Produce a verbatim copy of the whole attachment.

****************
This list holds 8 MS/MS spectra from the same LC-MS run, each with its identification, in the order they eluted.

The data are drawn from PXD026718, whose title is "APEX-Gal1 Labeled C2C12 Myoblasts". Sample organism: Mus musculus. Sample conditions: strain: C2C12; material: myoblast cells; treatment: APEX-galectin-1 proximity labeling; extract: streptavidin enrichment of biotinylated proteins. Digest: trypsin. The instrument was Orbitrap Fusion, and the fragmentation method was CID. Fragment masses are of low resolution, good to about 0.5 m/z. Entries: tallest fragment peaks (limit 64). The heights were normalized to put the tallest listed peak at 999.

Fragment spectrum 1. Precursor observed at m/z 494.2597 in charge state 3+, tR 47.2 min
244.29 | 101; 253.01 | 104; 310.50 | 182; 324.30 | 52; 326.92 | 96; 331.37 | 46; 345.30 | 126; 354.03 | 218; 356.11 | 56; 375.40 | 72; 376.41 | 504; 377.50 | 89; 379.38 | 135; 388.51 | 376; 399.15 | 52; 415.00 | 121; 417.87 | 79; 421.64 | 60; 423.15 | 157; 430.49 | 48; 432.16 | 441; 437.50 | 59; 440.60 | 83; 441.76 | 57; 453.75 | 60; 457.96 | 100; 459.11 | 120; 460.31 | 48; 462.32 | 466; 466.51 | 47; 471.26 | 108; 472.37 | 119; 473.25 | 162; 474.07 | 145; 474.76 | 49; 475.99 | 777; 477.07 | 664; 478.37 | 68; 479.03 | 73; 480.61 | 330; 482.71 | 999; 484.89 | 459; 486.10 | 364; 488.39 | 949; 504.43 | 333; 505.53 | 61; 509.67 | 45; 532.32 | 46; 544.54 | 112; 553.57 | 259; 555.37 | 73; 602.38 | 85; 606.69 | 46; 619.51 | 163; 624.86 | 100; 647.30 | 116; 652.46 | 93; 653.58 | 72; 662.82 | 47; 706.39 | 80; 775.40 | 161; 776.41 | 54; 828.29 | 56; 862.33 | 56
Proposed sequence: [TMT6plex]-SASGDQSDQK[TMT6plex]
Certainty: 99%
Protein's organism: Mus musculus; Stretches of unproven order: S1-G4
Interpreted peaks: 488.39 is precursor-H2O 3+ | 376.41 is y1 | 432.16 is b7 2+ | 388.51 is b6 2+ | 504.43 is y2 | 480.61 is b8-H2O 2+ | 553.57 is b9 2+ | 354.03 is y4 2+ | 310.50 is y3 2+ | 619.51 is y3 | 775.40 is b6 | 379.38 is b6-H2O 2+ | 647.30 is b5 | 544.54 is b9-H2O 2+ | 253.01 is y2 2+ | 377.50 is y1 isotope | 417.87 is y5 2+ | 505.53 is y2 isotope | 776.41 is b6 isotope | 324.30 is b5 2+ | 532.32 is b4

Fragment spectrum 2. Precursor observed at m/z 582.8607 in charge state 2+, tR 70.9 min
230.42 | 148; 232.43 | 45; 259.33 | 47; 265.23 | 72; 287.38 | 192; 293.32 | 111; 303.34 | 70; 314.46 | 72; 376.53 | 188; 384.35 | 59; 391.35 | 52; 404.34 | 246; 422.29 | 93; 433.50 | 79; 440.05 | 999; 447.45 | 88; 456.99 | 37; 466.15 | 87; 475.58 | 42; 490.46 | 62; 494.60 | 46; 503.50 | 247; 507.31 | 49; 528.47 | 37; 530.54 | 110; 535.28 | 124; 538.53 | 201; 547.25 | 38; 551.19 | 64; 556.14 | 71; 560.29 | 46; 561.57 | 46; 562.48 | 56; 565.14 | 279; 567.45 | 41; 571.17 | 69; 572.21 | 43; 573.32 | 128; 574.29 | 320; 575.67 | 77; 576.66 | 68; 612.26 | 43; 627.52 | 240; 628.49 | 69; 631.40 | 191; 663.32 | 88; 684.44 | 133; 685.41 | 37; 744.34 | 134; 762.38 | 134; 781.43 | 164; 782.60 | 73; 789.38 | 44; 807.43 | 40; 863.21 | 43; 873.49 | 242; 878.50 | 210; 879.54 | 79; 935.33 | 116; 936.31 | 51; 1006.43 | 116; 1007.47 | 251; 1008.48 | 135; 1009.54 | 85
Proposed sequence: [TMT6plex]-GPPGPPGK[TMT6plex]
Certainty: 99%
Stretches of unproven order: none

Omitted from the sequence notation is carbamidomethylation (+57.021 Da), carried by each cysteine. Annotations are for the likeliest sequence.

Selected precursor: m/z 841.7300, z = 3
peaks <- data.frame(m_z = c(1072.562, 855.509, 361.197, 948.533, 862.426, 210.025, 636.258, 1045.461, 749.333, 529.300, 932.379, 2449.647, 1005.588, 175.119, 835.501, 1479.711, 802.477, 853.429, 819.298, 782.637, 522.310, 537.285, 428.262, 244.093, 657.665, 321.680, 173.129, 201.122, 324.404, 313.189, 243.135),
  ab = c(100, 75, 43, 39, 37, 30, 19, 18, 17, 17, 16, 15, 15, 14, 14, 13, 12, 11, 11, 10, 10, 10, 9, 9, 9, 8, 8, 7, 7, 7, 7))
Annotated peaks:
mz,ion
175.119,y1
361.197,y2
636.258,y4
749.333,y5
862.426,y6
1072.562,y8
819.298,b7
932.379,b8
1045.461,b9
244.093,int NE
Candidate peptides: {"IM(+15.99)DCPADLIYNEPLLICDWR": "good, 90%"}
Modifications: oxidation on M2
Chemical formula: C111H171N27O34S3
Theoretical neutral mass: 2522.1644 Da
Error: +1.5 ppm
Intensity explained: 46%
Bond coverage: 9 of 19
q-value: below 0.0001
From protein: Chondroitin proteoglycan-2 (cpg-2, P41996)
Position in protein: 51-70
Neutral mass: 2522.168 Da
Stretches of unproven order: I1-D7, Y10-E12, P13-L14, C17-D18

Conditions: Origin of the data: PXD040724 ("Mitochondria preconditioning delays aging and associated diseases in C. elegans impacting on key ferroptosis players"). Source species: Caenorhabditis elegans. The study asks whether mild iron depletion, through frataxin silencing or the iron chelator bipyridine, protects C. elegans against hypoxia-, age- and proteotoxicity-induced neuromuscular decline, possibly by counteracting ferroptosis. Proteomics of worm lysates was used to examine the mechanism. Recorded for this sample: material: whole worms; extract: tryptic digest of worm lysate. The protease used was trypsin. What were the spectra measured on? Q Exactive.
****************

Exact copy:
This list holds 8 MS/MS spectra from the same LC-MS run, each with its identification, in the order they eluted.

The data are drawn from PXD026718, whose title is "APEX-Gal1 Labeled C2C12 Myoblasts". Sample organism: Mus musculus. Sample conditions: strain: C2C12; material: myoblast cells; treatment: APEX-galectin-1 proximity labeling; extract: streptavidin enrichment of biotinylated proteins. Digest: trypsin. The instrument was Orbitrap Fusion, and the fragmentation method was CID. Fragment masses are of low resolution, good to about 0.5 m/z. Entries: tallest fragment peaks (limit 64). The heights were normalized to put the tallest listed peak at 999.

Fragment spectrum 1. Precursor observed at m/z 494.2597 in charge state 3+, tR 47.2 min
244.29 | 101; 253.01 | 104; 310.50 | 182; 324.30 | 52; 326.92 | 96; 331.37 | 46; 345.30 | 126; 354.03 | 218; 356.11 | 56; 375.40 | 72; 376.41 | 504; 377.50 | 89; 379.38 | 135; 388.51 | 376; 399.15 | 52; 415.00 | 121; 417.87 | 79; 421.64 | 60; 423.15 | 157; 430.49 | 48; 432.16 | 441; 437.50 | 59; 440.60 | 83; 441.76 | 57; 453.75 | 60; 457.96 | 100; 459.11 | 120; 460.31 | 48; 462.32 | 466; 466.51 | 47; 471.26 | 108; 472.37 | 119; 473.25 | 162; 474.07 | 145; 474.76 | 49; 475.99 | 777; 477.07 | 664; 478.37 | 68; 479.03 | 73; 480.61 | 330; 482.71 | 999; 484.89 | 459; 486.10 | 364; 488.39 | 949; 504.43 | 333; 505.53 | 61; 509.67 | 45; 532.32 | 46; 544.54 | 112; 553.57 | 259; 555.37 | 73; 602.38 | 85; 606.69 | 46; 619.51 | 163; 624.86 | 100; 647.30 | 116; 652.46 | 93; 653.58 | 72; 662.82 | 47; 706.39 | 80; 775.40 | 161; 776.41 | 54; 828.29 | 56; 862.33 | 56
Proposed sequence: [TMT6plex]-SASGDQSDQK[TMT6plex]
Certainty: 99%
Protein's organism: Mus musculus; Stretches of unproven order: S1-G4
Interpreted peaks: 488.39 is precursor-H2O 3+ | 376.41 is y1 | 432.16 is b7 2+ | 388.51 is b6 2+ | 504.43 is y2 | 480.61 is b8-H2O 2+ | 553.57 is b9 2+ | 354.03 is y4 2+ | 310.50 is y3 2+ | 619.51 is y3 | 775.40 is b6 | 379.38 is b6-H2O 2+ | 647.30 is b5 | 544.54 is b9-H2O 2+ | 253.01 is y2 2+ | 377.50 is y1 isotope | 417.87 is y5 2+ | 505.53 is y2 isotope | 776.41 is b6 isotope | 324.30 is b5 2+ | 532.32 is b4

Fragment spectrum 2. Precursor observed at m/z 582.8607 in charge state 2+, tR 70.9 min
230.42 | 148; 232.43 | 45; 259.33 | 47; 265.23 | 72; 287.38 | 192; 293.32 | 111; 303.34 | 70; 314.46 | 72; 376.53 | 188; 384.35 | 59; 391.35 | 52; 404.34 | 246; 422.29 | 93; 433.50 | 79; 440.05 | 999; 447.45 | 88; 456.99 | 37; 466.15 | 87; 475.58 | 42; 490.46 | 62; 494.60 | 46; 503.50 | 247; 507.31 | 49; 528.47 | 37; 530.54 | 110; 535.28 | 124; 538.53 | 201; 547.25 | 38; 551.19 | 64; 556.14 | 71; 560.29 | 46; 561.57 | 46; 562.48 | 56; 565.14 | 279; 567.45 | 41; 571.17 | 69; 572.21 | 43; 573.32 | 128; 574.29 | 320; 575.67 | 77; 576.66 | 68; 612.26 | 43; 627.52 | 240; 628.49 | 69; 631.40 | 191; 663.32 | 88; 684.44 | 133; 685.41 | 37; 744.34 | 134; 762.38 | 134; 781.43 | 164; 782.60 | 73; 789.38 | 44; 807.43 | 40; 863.21 | 43; 873.49 | 242; 878.50 | 210; 879.54 | 79; 935.33 | 116; 936.31 | 51; 1006.43 | 116; 1007.47 | 251; 1008.48 | 135; 1009.54 | 85
Proposed sequence: [TMT6plex]-GPPGPPGK[TMT6plex]
Certainty: 99%
Stretches of unproven order: none

Omitted from the sequence notation is carbamidomethylation (+57.021 Da), carried by each cysteine. Annotations are for the likeliest sequence.

Selected precursor: m/z 841.7300, z = 3
peaks <- data.frame(m_z = c(1072.562, 855.509, 361.197, 948.533, 862.426, 210.025, 636.258, 1045.461, 749.333, 529.300, 932.379, 2449.647, 1005.588, 175.119, 835.501, 1479.711, 802.477, 853.429, 819.298, 782.637, 522.310, 537.285, 428.262, 244.093, 657.665, 321.680, 173.129, 201.122, 324.404, 313.189, 243.135),
  ab = c(100, 75, 43, 39, 37, 30, 19, 18, 17, 17, 16, 15, 15, 14, 14, 13, 12, 11, 11, 10, 10, 10, 9, 9, 9, 8, 8, 7, 7, 7, 7))
Annotated peaks:
mz,ion
175.119,y1
361.197,y2
636.258,y4
749.333,y5
862.426,y6
1072.562,y8
819.298,b7
932.379,b8
1045.461,b9
244.093,int NE
Candidate peptides: {"IM(+15.99)DCPADLIYNEPLLICDWR": "good, 90%"}
Modifications: oxidation on M2
Chemical formula: C111H171N27O34S3
Theoretical neutral mass: 2522.1644 Da
Error: +1.5 ppm
Intensity explained: 46%
Bond coverage: 9 of 19
q-value: below 0.0001
From protein: Chondroitin proteoglycan-2 (cpg-2, P41996)
Position in protein: 51-70
Neutral mass: 2522.168 Da
Stretches of unproven order: I1-D7, Y10-E12, P13-L14, C17-D18

Conditions: Origin of the data: PXD040724 ("Mitochondria preconditioning delays aging and associated diseases in C. elegans impacting on key ferroptosis players"). Source species: Caenorhabditis elegans. The study asks whether mild iron depletion, through frataxin silencing or the iron chelator bipyridine, protects C. elegans against hypoxia-, age- and proteotoxicity-induced neuromuscular decline, possibly by counteracting ferroptosis. Proteomics of worm lysates was used to examine the mechanism. Recorded for this sample: material: whole worms; extract: tryptic digest of worm lysate. The protease used was trypsin. What were the spectra measured on? Q Exactive.